Broadband Service Coming

10/23/2018
faster broadband.png
Article by Dave Kurtz | KPC News | October 23, 2018 
 
AUBURN — A company has received federal funding to bring broadband internet service to rural DeKalb County, the county commissioners heard Monday.
 
Frank Glaszner of Integrated Network Concepts explained his plan at a meeting in the courthouse at Auburn.
 
Integrated Network Concepts has been awarded $52 million to supply high-speed internet to underserved areas in Indiana, Ohio and Illinois, including DeKalb County, he said.
 
The company must provide service within six years, Glaszner said. The company intends to exceed that goal by completing the service within four years and at higher speeds than required, he said.
 
“We have a lot of very progressive farmers who are hungry for this and really need this,” County Commissioner Randy Deetz told Glaszner.
 
The company intends to offer the data service through radio transmitters mounted on tall structures in the county, possibly including grain silos, Glaszner said. It could offer free or discounted services to farmers who permit antennas on their silos.
 
Glaszner also inquired about using the courthouse as a transmitter site. Auburn Mayor Norm Yoder suggested the county’s central dispatching tower, near DeKalb High School, as a central point.
 
Integrated Network Concepts is one of 220 providers across the nation chosen to receive Connect America Funds from the Federal Communications Commission, Glazner said. Nearly 20 times that many applied.
 
He showed a map illustrating that most of eastern and northwestern of DeKalb County are underserved by internet, along with a smaller area in the southwest corner of the county. He defined “underserved” as areas that lack at least 25 megabits per second of download speed and 5 megabits per second of upload speed.
 
Most of those underserved areas probably lack even 5 MB of download speed, he added.
 
“It’s not enough to watch Netflix, let alone take any online courses from a university,” he said.
 
Deetz agreed that streaming Netflix is just “a dream” as his home east of Corunna.
 
Glaszner said his company aims to provide service at 100 MB of download speed and 10 MB of upload speed.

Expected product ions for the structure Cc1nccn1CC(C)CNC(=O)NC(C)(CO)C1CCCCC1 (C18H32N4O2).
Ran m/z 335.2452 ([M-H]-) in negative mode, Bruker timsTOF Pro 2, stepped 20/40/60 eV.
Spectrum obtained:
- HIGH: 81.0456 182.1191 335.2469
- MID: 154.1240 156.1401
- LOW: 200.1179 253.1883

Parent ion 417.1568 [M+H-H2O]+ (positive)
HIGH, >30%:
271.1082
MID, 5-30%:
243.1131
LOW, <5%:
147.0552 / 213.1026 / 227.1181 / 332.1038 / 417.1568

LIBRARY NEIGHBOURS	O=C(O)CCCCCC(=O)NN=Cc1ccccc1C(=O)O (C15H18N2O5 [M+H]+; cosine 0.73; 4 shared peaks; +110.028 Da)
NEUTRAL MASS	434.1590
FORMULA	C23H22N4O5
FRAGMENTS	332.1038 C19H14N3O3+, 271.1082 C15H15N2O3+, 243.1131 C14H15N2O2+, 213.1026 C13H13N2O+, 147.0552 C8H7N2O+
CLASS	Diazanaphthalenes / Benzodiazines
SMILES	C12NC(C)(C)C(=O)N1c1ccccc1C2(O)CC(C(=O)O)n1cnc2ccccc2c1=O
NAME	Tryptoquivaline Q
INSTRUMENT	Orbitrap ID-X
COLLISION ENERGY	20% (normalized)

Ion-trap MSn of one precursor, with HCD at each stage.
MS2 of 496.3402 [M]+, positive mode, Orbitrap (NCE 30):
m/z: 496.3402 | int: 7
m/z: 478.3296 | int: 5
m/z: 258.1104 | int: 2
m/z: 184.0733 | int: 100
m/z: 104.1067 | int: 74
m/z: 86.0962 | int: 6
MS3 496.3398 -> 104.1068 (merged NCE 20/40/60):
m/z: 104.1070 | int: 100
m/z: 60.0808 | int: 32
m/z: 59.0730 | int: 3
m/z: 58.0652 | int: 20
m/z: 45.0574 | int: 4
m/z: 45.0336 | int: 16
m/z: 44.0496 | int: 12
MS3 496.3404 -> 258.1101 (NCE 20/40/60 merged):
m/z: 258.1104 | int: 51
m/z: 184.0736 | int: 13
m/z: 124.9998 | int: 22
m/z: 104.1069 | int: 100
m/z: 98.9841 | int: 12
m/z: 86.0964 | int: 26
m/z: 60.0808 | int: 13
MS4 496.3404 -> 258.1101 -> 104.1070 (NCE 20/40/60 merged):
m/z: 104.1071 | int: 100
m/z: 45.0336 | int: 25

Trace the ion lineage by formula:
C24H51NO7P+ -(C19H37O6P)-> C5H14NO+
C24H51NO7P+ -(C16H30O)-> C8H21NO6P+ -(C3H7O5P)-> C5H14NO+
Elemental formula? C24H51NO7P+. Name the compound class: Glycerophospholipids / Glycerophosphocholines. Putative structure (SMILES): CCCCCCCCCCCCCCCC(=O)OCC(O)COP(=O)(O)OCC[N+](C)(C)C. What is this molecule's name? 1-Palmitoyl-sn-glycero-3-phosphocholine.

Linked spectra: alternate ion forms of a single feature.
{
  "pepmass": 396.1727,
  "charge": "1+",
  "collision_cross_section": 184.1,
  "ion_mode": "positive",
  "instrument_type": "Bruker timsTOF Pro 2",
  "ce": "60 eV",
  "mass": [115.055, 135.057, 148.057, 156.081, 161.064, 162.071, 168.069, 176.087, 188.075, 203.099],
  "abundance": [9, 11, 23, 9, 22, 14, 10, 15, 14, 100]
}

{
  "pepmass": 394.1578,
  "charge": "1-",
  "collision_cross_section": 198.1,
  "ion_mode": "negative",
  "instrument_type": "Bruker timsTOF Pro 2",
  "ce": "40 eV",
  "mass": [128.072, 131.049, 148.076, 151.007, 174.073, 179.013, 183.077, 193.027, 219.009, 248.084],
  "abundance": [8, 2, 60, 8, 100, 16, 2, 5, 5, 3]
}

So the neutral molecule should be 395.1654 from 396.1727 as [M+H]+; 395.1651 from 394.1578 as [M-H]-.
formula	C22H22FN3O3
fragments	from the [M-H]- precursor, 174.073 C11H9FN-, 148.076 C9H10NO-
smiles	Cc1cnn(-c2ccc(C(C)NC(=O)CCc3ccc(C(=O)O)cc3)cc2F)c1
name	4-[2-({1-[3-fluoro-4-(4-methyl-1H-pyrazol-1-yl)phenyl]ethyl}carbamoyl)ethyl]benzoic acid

“There may be opportunities to bring other manufacturing in through economic development” with broadband available, Glaszner said.
 
“Obviously this is a fantastic thing, for the businesses, for the citizens of the county,” Anton King, executive director of the DeKalb County Economic Development Partnership, said after hearing Glaszner’s presentation.
 
Glaszner said his purpose in speaking to the commissioners about broadband service is: “We want to come to you and ask: How should we do that in your county?” He added, “If we’re going to build it, let’s build it smart.”
 
As another use for the service, he said school 1-to-1 computer programs need connectivity at rural students’ homes.
 
In building the network, “I’m sure my staff would love to talk to you,” Yoder told Glaszner. The city of Auburn operates Auburn Essential Services, a municipally owned broadband utility.
 
Glaszner said Integrated Network Concepts is affiliated with Watch Communications. Its website says Watch Communications focuses on unserved and underserved small and rural markets throughout Indiana and Ohio, providing service to more than 15,000 homes and businesses. Watch Communications is a subsidiary of Benton Ridge Telephone Co., which is listed as a winning bidder in Federal Communications Commission documents.
 
The FCC created the Connect America Fund to encourage providers to deliver broadband to areas that do not have access to high-speed Internet. The agency set aside about $2 billion in the Connect America Fund, which comes from the Universal Service Fund paid by consumers on their phone and internet bills. 
 




Go Back